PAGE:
Sunday, July 22, 2012

Sort of starting tomorrow! Yikes!

I feel completely unprepared for tomorrow when my nieces and nephew will be back during the day since their parents' summer holiday time is over. I guess it's okay if I have nothing planned since they usually just contentedly play the first couple days back, but I would like to have a kind of plan. And actually make an attempt to implement it.

As I was cleaning up our "school shelf" area yesterday, not the shelves themselves but the stuff below, I was saddened by how they are not really used by my kids. I guess part of it is they are too old and I haven't shown my son enough, so he won't turn to a bunch of it. The other part is that there is stuff in there I could use with my nieces, but I don't. Reminds of the saying, "If you fail to plan, you plan to fail." Now, sometimes my plans fall apart, but I know I won't move forward with Montessori stuff for my nieces (who are 7 and almost 5) until I at least plan things.

I have been thinking I ought to sit down and brainstorm a bit, so that's what I'm doing here. :) Perfect way to not lose what I've written down. :P

Some thoughts and not just for my nieces, but for my nephew and my kids, not in any particular order necessarily and my apologies at the potential lack of coherence (consider the following stream-of-consciousness writing):

A routine of some sort would be good. Things like morning story time or pre-lunch cleanup or walking the dog together each day at a specific time.

Lessons: a grid to plan for each of the little girls would be good so I can tackle their very different needs. The 4.5yo likes working on language and math but I can't forget that she also needs practical life and sensorial.

That makes me think that it would be good to have a time each week, or every couple of days or something, where the practical life is cooking or baking. I have a great kids cookbook, can't remember the name at the moment, but it has some great ideas. The kids always love baked goods but moving away from sweets would be good.

Sandpaper letters are a must. I think K (7yo) would love to 100 chain.

What did Maria Montessori do for her first schedule? She had care of self and then care of the environment. There are habits that are too ingrained with this bunch for them to think it just great to start doing chores once they arrive. :P I'm going to have to play around a bit with how the day starts out, or maybe just spend a great deal of time observing. At the same time, I have my own personal list of things I'd like to get done, so how observant will I be?

Things to do during a week: library, outside time, baking/cooking, art/craft time, music time--we have the recorders and the piano and guitars... What else? Language--read-alouds and sandpaper letters and I Spy. The older kids have a wealth of books available to them to read. (Should we have a quiet time after lunch for reading or some other individual quiet activity? That was nice when we did that.) Math--I'm not sure where I left of with J (4.5yo) and her math stuff, so I should probably pull out Gettman and have a look at the beginning math stuff. Culture: Maps... I'm not sure what else is appropriate geography-wise. Science--all kinds of stuff in Gettman for the younger girls and there are some kits my son has that he and my nephew would love. I also have the microscope, which I could set up on the little table. I really need to get a book about how to prepare slides and all that so we can start making our own. What else? Phys. ed.? Walks and yoga and outside time for skipping, soccer, playing at the park, catch... Hm... Anything else I can think of? I do wonder about the Great Lessons. I had started them with my son this past year but we didn't get very far. If I did an abbreviated version of the first one (I find it soooo long) and made sure to make it very dramatic and story-like, then found books at the library for follow up ideas... Then move onto the second lesson. Perhaps not do any Key Lessons (especially since I don't really know what they all are). To present all the lessons to them before my nieces and nephew head off to school at the end of August could be really good. Am I missing anything? Probably. ;)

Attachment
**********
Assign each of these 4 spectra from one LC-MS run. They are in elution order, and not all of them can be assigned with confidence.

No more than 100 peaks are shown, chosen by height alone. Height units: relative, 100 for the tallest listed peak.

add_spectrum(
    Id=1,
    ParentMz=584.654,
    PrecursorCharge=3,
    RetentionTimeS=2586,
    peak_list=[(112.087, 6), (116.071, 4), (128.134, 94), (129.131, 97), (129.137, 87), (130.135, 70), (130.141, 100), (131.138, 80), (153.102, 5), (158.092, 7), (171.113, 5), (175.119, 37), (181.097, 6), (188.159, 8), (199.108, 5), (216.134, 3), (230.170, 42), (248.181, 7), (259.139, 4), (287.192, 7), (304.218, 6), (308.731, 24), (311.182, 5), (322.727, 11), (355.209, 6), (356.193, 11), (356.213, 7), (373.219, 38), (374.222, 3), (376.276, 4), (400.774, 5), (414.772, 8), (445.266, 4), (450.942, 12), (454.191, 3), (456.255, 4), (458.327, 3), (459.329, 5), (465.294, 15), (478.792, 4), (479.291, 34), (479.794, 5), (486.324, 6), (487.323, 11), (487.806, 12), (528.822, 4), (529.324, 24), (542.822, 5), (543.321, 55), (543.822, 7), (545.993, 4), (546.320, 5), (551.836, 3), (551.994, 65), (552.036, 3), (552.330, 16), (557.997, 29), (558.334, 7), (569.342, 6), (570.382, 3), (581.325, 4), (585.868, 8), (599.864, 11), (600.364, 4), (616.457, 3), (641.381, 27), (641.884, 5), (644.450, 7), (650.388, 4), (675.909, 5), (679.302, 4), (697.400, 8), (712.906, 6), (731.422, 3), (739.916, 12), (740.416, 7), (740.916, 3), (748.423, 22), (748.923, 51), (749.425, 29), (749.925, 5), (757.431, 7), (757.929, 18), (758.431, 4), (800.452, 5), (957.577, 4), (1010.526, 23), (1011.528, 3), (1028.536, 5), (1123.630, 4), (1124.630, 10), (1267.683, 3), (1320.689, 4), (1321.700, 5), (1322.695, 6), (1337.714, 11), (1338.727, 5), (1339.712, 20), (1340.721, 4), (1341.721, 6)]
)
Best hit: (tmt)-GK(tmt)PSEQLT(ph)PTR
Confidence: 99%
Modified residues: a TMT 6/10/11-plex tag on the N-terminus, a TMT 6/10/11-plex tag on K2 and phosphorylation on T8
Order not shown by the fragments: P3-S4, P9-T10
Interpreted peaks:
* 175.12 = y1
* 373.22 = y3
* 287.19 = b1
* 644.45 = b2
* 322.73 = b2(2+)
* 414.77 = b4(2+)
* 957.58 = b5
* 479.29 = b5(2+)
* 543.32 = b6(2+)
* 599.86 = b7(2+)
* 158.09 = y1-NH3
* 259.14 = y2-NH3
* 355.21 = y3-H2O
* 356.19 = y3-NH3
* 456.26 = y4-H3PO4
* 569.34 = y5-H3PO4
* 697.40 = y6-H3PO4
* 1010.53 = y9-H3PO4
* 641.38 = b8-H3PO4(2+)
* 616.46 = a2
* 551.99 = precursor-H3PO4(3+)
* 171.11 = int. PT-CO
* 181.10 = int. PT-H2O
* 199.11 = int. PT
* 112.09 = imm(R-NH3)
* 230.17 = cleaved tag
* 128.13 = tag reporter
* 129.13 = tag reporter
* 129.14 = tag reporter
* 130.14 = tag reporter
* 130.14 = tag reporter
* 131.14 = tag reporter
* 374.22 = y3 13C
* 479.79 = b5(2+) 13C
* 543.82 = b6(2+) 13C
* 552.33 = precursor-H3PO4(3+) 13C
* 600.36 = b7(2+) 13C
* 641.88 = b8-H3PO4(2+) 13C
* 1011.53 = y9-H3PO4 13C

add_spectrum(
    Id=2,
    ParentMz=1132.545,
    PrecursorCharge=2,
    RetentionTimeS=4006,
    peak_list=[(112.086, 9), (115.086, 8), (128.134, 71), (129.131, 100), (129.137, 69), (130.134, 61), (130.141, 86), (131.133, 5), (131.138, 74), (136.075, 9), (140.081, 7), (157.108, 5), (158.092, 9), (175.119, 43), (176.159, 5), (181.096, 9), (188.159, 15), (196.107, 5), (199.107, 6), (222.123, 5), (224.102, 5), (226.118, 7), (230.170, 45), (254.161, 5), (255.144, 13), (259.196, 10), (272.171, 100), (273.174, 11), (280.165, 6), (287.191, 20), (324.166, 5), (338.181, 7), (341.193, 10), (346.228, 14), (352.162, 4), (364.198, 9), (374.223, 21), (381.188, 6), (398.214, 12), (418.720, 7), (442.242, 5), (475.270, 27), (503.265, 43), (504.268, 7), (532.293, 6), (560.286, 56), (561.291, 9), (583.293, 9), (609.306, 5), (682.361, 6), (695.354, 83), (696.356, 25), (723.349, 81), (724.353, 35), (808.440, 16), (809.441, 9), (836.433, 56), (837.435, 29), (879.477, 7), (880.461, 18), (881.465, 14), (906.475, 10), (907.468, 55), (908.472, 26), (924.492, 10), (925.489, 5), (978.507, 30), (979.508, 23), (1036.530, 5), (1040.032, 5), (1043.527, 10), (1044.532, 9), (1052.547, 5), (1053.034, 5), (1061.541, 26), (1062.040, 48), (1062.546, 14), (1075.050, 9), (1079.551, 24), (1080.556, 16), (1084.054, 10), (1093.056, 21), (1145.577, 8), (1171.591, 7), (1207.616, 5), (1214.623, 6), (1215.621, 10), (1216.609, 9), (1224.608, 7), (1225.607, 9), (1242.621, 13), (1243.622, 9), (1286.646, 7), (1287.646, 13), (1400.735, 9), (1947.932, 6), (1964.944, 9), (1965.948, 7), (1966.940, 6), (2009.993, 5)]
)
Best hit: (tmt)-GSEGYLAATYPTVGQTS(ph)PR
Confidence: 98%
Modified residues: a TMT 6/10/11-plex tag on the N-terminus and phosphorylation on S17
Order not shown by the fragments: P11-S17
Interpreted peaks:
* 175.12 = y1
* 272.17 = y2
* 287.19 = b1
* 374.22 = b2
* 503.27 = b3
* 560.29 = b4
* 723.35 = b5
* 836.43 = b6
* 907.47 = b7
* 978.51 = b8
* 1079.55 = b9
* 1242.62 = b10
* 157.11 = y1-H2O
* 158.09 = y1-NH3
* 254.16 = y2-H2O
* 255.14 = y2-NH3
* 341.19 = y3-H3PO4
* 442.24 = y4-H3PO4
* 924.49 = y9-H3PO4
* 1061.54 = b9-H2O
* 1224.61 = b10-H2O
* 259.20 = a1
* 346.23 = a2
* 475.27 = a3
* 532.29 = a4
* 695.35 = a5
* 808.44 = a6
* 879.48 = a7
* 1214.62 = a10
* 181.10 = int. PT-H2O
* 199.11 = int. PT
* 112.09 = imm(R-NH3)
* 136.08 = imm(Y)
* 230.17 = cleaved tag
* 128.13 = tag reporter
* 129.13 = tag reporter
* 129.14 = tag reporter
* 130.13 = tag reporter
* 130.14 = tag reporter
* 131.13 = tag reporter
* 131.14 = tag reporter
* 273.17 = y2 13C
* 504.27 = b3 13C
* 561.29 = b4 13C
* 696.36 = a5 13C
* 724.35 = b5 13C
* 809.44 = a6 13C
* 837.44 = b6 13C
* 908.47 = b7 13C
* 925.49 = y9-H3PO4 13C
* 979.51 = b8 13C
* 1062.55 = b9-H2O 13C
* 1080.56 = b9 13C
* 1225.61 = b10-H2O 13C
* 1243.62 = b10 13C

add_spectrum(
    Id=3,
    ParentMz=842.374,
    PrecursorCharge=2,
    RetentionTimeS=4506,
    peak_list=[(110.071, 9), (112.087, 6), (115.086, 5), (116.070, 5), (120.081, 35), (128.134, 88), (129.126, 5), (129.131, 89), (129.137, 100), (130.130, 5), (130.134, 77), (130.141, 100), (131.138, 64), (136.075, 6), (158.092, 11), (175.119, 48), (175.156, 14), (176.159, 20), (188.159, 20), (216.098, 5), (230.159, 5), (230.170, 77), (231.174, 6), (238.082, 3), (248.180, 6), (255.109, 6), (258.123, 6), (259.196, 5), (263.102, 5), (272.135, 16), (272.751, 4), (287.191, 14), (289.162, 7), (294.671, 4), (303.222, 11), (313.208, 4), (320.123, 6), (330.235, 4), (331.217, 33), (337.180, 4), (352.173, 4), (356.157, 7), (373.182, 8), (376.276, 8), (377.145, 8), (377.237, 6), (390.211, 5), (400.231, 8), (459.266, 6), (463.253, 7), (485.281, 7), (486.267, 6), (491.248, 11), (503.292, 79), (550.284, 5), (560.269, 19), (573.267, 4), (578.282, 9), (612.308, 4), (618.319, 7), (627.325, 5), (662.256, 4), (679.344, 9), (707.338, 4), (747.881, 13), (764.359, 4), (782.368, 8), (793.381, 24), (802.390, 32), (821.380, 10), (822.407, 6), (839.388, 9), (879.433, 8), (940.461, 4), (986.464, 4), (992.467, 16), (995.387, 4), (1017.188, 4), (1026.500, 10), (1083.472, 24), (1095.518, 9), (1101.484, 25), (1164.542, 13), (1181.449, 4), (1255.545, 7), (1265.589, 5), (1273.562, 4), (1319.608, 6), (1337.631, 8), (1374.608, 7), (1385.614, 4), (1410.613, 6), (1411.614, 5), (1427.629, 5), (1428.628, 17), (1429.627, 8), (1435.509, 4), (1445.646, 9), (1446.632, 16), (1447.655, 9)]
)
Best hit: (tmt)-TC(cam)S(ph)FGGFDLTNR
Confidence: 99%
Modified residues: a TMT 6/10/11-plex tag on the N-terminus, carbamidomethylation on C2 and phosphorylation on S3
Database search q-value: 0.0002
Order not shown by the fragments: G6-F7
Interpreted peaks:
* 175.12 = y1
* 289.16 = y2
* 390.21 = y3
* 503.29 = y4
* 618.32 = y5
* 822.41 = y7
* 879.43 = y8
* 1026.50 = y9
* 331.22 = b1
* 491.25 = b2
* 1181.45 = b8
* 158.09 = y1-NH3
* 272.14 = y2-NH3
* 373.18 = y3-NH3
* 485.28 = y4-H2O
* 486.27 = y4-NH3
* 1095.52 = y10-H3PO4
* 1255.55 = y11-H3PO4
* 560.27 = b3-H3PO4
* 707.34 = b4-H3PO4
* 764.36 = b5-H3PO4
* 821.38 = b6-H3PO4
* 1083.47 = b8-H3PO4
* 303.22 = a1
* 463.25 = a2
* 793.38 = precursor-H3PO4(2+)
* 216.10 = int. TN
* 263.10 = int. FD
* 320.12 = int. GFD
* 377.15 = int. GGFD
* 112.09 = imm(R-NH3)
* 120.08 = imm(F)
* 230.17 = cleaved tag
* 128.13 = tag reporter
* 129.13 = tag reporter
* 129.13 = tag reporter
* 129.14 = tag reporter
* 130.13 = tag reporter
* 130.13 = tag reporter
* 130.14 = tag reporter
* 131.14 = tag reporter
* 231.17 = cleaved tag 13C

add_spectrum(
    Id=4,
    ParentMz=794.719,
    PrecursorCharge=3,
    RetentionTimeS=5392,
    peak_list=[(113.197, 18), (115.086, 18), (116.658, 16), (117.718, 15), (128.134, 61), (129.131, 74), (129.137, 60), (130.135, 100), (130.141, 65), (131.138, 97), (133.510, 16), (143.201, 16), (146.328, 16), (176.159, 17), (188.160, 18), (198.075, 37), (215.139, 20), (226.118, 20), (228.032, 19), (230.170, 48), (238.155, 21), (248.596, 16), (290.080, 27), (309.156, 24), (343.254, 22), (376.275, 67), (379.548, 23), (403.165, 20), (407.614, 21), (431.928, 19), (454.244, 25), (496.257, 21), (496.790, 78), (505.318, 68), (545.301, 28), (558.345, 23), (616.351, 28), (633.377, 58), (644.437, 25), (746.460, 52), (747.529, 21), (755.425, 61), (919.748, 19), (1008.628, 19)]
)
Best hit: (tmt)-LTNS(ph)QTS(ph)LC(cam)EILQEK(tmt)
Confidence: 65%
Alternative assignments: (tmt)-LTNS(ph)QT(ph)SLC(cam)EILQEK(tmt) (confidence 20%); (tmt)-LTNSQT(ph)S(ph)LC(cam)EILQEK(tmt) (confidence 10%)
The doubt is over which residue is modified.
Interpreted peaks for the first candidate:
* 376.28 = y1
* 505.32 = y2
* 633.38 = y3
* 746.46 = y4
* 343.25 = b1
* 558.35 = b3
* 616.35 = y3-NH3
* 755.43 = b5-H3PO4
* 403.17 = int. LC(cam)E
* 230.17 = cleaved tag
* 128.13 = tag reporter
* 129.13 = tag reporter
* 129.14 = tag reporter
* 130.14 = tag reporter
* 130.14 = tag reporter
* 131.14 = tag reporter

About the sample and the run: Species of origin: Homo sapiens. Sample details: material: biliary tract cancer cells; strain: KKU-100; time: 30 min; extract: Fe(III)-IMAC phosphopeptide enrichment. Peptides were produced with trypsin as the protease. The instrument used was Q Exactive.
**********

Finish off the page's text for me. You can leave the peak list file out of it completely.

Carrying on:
On a typical day, what do I envision? They'll get here, they'll probably all head off to play--things at other people's places are always more interesting, especially when you haven't seen the stuff in a month ;P--but I need to be ready with stuff. Do I want a list to run through? Do I want a list of ideas and to pick one as I see it is needed? For example, if I have the list "read-aloud, lesson time, outdoor time, art time...", can I just randomly pick? Well, of course I *can*, but is that what I want? *mindgoesblank* (5 seconds later) *mindisstillblank* lol

I'm not looking to get into any serious work stuff, although I know K wants to work on cursive and higher math stuff; I will kind of have to move through some of the math sequence to get a feel for where she is. Does she know thousands? I know she can count to 100, but does that mean something to her? Probably lots of Golden Bead work with her, including operations work. That's what she really wants. She's already been shown a bit of multiplication by her brother and cousin (she's only heading into grade 2 in a public school--they don't do multiplication yet). It would be helpful to have a chart for her with the various lessons in it and space for me to note if she's been presented the material and level of mastery. Same goes for her sister!